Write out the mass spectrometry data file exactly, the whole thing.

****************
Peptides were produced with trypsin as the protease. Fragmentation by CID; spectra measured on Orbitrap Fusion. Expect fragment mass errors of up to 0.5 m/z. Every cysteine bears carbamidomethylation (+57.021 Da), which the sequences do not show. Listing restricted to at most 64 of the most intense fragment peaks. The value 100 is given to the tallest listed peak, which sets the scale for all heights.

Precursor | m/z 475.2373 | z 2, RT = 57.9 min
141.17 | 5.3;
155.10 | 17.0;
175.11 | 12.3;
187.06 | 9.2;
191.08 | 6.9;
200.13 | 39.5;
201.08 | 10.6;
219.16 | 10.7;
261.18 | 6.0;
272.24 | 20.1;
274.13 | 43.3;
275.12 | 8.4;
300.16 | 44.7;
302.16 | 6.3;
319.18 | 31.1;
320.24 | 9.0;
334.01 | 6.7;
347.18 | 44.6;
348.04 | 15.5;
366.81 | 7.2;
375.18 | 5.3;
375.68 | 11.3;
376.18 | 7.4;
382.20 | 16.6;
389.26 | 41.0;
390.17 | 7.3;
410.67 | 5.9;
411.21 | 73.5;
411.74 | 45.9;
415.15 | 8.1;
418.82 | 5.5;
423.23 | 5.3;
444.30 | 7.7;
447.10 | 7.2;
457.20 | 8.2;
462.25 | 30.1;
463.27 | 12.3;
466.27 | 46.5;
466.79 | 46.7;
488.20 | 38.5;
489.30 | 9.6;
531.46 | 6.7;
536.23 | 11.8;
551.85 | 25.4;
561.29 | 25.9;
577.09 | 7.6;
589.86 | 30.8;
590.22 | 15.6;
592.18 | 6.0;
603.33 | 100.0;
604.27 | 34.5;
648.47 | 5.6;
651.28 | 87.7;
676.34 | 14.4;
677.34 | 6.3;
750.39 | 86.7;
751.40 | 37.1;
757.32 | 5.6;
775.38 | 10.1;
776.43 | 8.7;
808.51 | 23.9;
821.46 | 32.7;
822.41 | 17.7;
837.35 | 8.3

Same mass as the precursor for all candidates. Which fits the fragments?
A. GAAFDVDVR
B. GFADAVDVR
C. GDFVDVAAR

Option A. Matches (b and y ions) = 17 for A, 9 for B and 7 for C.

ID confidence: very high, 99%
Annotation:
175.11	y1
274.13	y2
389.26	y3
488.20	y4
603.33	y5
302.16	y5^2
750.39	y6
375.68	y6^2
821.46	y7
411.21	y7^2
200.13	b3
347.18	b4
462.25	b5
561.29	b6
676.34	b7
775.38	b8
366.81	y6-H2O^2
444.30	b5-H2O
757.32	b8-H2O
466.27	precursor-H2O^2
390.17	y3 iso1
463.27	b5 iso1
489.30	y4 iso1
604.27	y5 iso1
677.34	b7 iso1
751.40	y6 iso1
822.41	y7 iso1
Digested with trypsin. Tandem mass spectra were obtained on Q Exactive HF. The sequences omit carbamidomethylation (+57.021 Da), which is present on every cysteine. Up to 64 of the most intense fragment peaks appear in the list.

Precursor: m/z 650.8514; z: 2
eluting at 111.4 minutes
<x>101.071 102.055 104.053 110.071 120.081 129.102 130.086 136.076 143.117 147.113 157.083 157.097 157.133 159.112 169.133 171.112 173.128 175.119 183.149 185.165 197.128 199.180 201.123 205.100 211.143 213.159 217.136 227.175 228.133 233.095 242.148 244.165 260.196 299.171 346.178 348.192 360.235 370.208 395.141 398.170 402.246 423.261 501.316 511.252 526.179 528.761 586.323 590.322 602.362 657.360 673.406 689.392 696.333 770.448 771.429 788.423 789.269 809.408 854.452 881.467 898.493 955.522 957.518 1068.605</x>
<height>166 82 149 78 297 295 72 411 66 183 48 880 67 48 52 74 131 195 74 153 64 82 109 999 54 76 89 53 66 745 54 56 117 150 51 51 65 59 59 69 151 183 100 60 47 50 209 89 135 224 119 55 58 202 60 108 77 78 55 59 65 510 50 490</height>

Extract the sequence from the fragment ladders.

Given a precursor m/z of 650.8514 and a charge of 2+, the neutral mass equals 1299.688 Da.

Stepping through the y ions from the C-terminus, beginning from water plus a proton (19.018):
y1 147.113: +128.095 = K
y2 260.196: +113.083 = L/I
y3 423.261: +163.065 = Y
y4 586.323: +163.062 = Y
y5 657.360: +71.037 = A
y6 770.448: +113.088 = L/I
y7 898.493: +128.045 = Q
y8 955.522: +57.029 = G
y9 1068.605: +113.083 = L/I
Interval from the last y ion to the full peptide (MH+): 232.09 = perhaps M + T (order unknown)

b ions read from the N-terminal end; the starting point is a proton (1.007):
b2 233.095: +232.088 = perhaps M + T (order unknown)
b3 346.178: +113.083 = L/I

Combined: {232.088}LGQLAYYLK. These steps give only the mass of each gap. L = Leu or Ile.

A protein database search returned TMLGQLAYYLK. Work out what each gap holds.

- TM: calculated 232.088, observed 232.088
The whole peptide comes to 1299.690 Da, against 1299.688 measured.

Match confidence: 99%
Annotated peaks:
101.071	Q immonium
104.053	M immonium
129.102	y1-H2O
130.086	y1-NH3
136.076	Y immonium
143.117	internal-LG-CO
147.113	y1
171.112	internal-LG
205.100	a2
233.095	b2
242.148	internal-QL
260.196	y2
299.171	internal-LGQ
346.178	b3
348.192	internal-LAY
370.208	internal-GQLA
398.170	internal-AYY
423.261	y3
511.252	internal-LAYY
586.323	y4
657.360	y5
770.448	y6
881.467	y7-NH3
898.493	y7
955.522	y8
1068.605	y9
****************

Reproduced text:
Peptides were produced with trypsin as the protease. Fragmentation by CID; spectra measured on Orbitrap Fusion. Expect fragment mass errors of up to 0.5 m/z. Every cysteine bears carbamidomethylation (+57.021 Da), which the sequences do not show. Listing restricted to at most 64 of the most intense fragment peaks. The value 100 is given to the tallest listed peak, which sets the scale for all heights.

Precursor | m/z 475.2373 | z 2, RT = 57.9 min
141.17 | 5.3;
155.10 | 17.0;
175.11 | 12.3;
187.06 | 9.2;
191.08 | 6.9;
200.13 | 39.5;
201.08 | 10.6;
219.16 | 10.7;
261.18 | 6.0;
272.24 | 20.1;
274.13 | 43.3;
275.12 | 8.4;
300.16 | 44.7;
302.16 | 6.3;
319.18 | 31.1;
320.24 | 9.0;
334.01 | 6.7;
347.18 | 44.6;
348.04 | 15.5;
366.81 | 7.2;
375.18 | 5.3;
375.68 | 11.3;
376.18 | 7.4;
382.20 | 16.6;
389.26 | 41.0;
390.17 | 7.3;
410.67 | 5.9;
411.21 | 73.5;
411.74 | 45.9;
415.15 | 8.1;
418.82 | 5.5;
423.23 | 5.3;
444.30 | 7.7;
447.10 | 7.2;
457.20 | 8.2;
462.25 | 30.1;
463.27 | 12.3;
466.27 | 46.5;
466.79 | 46.7;
488.20 | 38.5;
489.30 | 9.6;
531.46 | 6.7;
536.23 | 11.8;
551.85 | 25.4;
561.29 | 25.9;
577.09 | 7.6;
589.86 | 30.8;
590.22 | 15.6;
592.18 | 6.0;
603.33 | 100.0;
604.27 | 34.5;
648.47 | 5.6;
651.28 | 87.7;
676.34 | 14.4;
677.34 | 6.3;
750.39 | 86.7;
751.40 | 37.1;
757.32 | 5.6;
775.38 | 10.1;
776.43 | 8.7;
808.51 | 23.9;
821.46 | 32.7;
822.41 | 17.7;
837.35 | 8.3

Same mass as the precursor for all candidates. Which fits the fragments?
A. GAAFDVDVR
B. GFADAVDVR
C. GDFVDVAAR

Option A. Matches (b and y ions) = 17 for A, 9 for B and 7 for C.

ID confidence: very high, 99%
Annotation:
175.11	y1
274.13	y2
389.26	y3
488.20	y4
603.33	y5
302.16	y5^2
750.39	y6
375.68	y6^2
821.46	y7
411.21	y7^2
200.13	b3
347.18	b4
462.25	b5
561.29	b6
676.34	b7
775.38	b8
366.81	y6-H2O^2
444.30	b5-H2O
757.32	b8-H2O
466.27	precursor-H2O^2
390.17	y3 iso1
463.27	b5 iso1
489.30	y4 iso1
604.27	y5 iso1
677.34	b7 iso1
751.40	y6 iso1
822.41	y7 iso1
Digested with trypsin. Tandem mass spectra were obtained on Q Exactive HF. The sequences omit carbamidomethylation (+57.021 Da), which is present on every cysteine. Up to 64 of the most intense fragment peaks appear in the list.

Precursor: m/z 650.8514; z: 2
eluting at 111.4 minutes
<x>101.071 102.055 104.053 110.071 120.081 129.102 130.086 136.076 143.117 147.113 157.083 157.097 157.133 159.112 169.133 171.112 173.128 175.119 183.149 185.165 197.128 199.180 201.123 205.100 211.143 213.159 217.136 227.175 228.133 233.095 242.148 244.165 260.196 299.171 346.178 348.192 360.235 370.208 395.141 398.170 402.246 423.261 501.316 511.252 526.179 528.761 586.323 590.322 602.362 657.360 673.406 689.392 696.333 770.448 771.429 788.423 789.269 809.408 854.452 881.467 898.493 955.522 957.518 1068.605</x>
<height>166 82 149 78 297 295 72 411 66 183 48 880 67 48 52 74 131 195 74 153 64 82 109 999 54 76 89 53 66 745 54 56 117 150 51 51 65 59 59 69 151 183 100 60 47 50 209 89 135 224 119 55 58 202 60 108 77 78 55 59 65 510 50 490</height>

Extract the sequence from the fragment ladders.

Given a precursor m/z of 650.8514 and a charge of 2+, the neutral mass equals 1299.688 Da.

Stepping through the y ions from the C-terminus, beginning from water plus a proton (19.018):
y1 147.113: +128.095 = K
y2 260.196: +113.083 = L/I
y3 423.261: +163.065 = Y
y4 586.323: +163.062 = Y
y5 657.360: +71.037 = A
y6 770.448: +113.088 = L/I
y7 898.493: +128.045 = Q
y8 955.522: +57.029 = G
y9 1068.605: +113.083 = L/I
Interval from the last y ion to the full peptide (MH+): 232.09 = perhaps M + T (order unknown)

b ions read from the N-terminal end; the starting point is a proton (1.007):
b2 233.095: +232.088 = perhaps M + T (order unknown)
b3 346.178: +113.083 = L/I

Combined: {232.088}LGQLAYYLK. These steps give only the mass of each gap. L = Leu or Ile.

A protein database search returned TMLGQLAYYLK. Work out what each gap holds.

- TM: calculated 232.088, observed 232.088
The whole peptide comes to 1299.690 Da, against 1299.688 measured.

Match confidence: 99%
Annotated peaks:
101.071	Q immonium
104.053	M immonium
129.102	y1-H2O
130.086	y1-NH3
136.076	Y immonium
143.117	internal-LG-CO
147.113	y1
171.112	internal-LG
205.100	a2
233.095	b2
242.148	internal-QL
260.196	y2
299.171	internal-LGQ
346.178	b3
348.192	internal-LAY
370.208	internal-GQLA
398.170	internal-AYY
423.261	y3
511.252	internal-LAYY
586.323	y4
657.360	y5
770.448	y6
881.467	y7-NH3
898.493	y7
955.522	y8
1068.605	y9